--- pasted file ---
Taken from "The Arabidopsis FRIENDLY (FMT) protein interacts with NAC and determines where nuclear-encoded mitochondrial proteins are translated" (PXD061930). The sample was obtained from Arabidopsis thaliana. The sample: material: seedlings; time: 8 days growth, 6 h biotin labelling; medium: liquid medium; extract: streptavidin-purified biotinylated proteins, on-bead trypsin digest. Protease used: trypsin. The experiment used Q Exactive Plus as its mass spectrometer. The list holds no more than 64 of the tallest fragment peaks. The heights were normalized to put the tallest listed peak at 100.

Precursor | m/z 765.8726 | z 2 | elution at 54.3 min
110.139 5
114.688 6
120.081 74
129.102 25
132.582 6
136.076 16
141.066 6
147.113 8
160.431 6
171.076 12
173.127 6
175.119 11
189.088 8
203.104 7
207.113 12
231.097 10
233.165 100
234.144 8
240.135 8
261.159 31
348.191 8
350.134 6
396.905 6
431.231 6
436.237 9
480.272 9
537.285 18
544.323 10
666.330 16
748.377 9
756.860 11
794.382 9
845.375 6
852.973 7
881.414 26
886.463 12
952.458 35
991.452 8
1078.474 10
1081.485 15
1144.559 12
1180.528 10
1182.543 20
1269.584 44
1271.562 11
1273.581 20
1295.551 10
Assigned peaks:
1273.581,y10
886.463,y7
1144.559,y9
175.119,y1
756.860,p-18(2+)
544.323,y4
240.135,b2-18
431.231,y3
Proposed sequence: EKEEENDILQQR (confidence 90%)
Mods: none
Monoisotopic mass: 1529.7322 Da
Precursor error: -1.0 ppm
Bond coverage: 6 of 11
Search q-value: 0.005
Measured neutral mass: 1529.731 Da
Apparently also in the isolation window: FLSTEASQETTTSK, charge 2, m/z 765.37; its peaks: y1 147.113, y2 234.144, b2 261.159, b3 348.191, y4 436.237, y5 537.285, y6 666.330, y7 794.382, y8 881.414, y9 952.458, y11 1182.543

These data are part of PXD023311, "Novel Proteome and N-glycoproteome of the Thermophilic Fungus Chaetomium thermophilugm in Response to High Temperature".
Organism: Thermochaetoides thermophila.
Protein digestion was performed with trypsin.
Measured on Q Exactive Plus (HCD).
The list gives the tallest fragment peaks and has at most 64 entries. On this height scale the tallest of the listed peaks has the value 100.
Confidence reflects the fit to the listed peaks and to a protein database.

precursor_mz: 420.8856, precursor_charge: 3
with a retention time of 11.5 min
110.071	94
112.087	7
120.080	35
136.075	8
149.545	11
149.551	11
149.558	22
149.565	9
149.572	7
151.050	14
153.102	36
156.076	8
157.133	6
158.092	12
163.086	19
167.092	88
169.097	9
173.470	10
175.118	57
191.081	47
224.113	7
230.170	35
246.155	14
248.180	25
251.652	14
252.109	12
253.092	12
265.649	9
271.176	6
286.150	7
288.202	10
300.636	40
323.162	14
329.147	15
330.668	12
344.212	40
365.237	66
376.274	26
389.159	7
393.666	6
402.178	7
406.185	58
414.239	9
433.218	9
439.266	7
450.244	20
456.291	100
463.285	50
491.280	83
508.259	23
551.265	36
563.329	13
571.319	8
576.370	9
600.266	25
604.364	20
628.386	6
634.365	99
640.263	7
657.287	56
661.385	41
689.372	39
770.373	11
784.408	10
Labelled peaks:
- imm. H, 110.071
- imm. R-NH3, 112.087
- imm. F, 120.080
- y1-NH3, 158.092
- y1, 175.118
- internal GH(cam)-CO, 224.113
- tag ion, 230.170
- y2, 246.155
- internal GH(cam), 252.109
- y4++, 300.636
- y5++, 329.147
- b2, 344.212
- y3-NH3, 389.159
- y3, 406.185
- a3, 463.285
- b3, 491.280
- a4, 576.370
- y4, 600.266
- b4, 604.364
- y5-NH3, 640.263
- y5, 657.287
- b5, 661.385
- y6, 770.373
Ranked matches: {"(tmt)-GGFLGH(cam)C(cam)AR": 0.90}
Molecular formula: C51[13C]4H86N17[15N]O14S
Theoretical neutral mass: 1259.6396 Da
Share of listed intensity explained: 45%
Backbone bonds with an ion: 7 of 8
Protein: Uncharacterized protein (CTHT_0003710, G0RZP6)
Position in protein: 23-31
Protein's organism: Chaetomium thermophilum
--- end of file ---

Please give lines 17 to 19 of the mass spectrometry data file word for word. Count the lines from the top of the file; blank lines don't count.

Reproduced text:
207.113 12
231.097 10
233.165 100